at the very beginning there is a struct defined called auth with two element

name( 32 bytes size ) from type char and auth with the type int ( by default on 32 and 64 bit machines the type int has a 4 bytes size )

at the next line we have two pointers auth ( pointer to the auth struct ) and struct

next inside the main function there is this while loop that prints the auth and service pointers and reads a line with a maximum of 128 bytes (this is a secure fgets) , next we have this conditional statements

these if statements are responsible for checking from the input and compare it with the strings or commands (‘auth , reset , service , login’)

and just doing stuff depending on the command specified by user

the first command is auth , this command allocates a memory on the heap with the size of the auth object (32 bytes for name and 4 bytes for auth) , then the next line with the memset function overwrites the whole memory allocated with zeros because on the heap data is constantly allocated or freed and overwriting this chunk of memory here is to make sure it doesn’t have any old data stored in there

next it checks the length of the input ( should be less than 31) this happens to prevent the auth integer from being overwritten

the ’login’ command is interesting , take a look at that part , if you typed login the program will check the integer auth value (which is always null and until now we don’t have any control of it) , and just print ‘you have logged in already’ if it evaluates to TRUE , so clearly our goal is to somehow find a way to write to the location of the auth integer and login ..

lets take a look at the other commands

reset looks also interesting , this command just frees the auth object on the heap , the last command is service , this command use’s strdup function

lets take a look at the man page of the function with man 3 strdup

in the description section it appears that this function allocates memory on the heap with malloc and just copy the string passed to it there.

interacting with the program

after we understood the code lets run the program

at the beginning it just prints the values of the auth and struct pointers which are null before we type the command auth ,

after we type auth and pass the value admin , the auth pointer changed to an address which is the address of the auth object on the heap , now if we tried to login it just says ‘please enter your password’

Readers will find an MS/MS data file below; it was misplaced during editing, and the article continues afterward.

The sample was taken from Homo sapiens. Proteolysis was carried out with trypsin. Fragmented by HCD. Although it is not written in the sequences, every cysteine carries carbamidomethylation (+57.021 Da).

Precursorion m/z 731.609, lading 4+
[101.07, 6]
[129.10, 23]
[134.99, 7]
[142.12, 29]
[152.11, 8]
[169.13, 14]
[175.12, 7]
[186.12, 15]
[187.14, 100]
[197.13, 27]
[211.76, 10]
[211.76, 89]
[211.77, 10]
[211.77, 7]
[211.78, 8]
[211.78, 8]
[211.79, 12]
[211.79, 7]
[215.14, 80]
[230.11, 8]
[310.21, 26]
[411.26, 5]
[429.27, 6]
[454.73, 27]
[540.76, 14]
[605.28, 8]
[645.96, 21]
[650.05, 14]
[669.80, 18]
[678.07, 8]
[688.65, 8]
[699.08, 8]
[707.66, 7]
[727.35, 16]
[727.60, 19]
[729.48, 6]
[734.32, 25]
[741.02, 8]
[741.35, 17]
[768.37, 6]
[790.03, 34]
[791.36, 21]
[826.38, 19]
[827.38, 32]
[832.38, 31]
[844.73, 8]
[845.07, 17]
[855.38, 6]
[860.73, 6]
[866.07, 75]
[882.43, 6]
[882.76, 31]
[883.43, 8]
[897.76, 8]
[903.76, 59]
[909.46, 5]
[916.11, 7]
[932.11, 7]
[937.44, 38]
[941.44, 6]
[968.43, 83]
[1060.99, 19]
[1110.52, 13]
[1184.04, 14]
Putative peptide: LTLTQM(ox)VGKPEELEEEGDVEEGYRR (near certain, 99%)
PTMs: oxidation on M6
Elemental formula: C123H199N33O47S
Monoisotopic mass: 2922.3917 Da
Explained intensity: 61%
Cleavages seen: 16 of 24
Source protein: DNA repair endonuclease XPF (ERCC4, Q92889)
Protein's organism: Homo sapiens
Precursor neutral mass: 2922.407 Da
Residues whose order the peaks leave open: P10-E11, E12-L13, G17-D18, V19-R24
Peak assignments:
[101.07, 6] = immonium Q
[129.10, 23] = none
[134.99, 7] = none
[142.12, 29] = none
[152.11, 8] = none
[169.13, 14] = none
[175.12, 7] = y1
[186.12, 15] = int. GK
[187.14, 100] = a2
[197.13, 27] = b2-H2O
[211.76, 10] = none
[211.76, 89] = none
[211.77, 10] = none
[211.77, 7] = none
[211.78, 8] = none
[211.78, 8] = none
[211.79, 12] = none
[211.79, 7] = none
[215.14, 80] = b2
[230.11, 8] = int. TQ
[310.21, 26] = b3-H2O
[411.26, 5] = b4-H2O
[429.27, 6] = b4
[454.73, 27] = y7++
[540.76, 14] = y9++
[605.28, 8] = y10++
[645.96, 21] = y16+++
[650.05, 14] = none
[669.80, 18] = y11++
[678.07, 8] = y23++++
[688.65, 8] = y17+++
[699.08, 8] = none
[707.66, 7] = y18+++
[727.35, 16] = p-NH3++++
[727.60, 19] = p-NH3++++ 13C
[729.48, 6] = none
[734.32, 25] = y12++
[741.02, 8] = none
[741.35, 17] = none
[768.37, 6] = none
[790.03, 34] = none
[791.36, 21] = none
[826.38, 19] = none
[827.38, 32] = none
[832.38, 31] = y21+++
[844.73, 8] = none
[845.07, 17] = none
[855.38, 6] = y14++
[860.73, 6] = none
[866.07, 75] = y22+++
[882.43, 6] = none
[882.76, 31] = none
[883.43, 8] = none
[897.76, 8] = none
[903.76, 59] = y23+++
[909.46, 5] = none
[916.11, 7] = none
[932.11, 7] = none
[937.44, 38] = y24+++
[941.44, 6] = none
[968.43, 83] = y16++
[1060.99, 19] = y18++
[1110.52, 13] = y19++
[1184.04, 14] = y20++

after that we try the reset command , this will free the auth object , but notice that it still points to same address

now we use the service command with service hack, notice that the service and auth are now pointing to the same address , isn’t this weird? that happened because the auth variable was freed , then service got that free space

lets debug this with gdb

open gdb and define a hook stop to display the heap every time you step through

type auth admin and observe the heap , we see our string admin on the address of the auth variable , but hold on! , why is the length of the chunk is only 0x11? this is not the actual size of auth ! , well that happens when you write bad code and name everything auth

when the program calculated the size of auth it calculated the size of the variable auth not the struct auth , unintended mistake ! this is the essence of the majority of the security flows and bugs

lets try reset and see what will happen

the auth still exists with the same pointer but the name is now empty with null

lets try service

BOOOOOOOOM we changed the auth

how did i got here and changed the auth variable ?

i simply typed service three times in each time i passed one of those sequence of characters AAA,BBB,CCC , the auth value changed because it was overwritten with the value CCC ,this is predictable because as i mentioned before this code is so bad and it allocates a wrong size for the auth ..

another good way to break this is by simply typing service with a long sequence of characters (maybe ‘A’ * 28) and you will get the same result so it wasn’t necessary to free the auth variable , this term called use-after-free and it was kind of the intended way to solve this challenge